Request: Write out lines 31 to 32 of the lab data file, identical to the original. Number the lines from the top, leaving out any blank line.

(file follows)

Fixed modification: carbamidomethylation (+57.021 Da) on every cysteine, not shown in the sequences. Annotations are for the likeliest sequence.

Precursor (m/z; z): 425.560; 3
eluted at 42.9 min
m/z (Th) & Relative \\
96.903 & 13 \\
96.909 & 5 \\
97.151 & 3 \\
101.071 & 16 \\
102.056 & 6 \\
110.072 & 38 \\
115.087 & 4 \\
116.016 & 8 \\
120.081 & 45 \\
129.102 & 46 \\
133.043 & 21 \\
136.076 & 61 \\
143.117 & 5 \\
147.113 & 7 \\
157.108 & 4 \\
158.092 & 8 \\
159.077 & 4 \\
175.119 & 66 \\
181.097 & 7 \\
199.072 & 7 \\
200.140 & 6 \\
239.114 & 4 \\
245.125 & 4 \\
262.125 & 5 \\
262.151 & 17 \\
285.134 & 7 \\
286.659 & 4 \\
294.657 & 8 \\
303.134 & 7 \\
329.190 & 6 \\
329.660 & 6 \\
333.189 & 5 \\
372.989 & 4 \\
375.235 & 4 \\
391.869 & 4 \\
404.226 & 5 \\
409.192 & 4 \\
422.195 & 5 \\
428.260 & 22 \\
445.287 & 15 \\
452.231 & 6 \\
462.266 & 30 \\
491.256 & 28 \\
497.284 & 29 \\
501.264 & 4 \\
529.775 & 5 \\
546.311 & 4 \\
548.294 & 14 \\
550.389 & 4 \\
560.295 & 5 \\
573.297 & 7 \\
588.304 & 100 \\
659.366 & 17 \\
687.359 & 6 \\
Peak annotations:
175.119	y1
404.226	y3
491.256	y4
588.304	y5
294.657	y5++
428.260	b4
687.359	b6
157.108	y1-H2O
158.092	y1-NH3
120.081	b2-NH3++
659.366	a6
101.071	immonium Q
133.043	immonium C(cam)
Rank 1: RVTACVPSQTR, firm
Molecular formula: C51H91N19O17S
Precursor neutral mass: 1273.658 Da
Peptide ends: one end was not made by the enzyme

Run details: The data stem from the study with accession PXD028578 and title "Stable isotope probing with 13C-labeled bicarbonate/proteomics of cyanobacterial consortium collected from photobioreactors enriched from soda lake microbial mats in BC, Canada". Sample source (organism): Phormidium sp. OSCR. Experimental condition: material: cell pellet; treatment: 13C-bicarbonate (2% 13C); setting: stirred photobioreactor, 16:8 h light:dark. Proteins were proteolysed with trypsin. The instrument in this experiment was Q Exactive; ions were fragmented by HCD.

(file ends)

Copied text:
286.659 & 4 \\
294.657 & 8 \\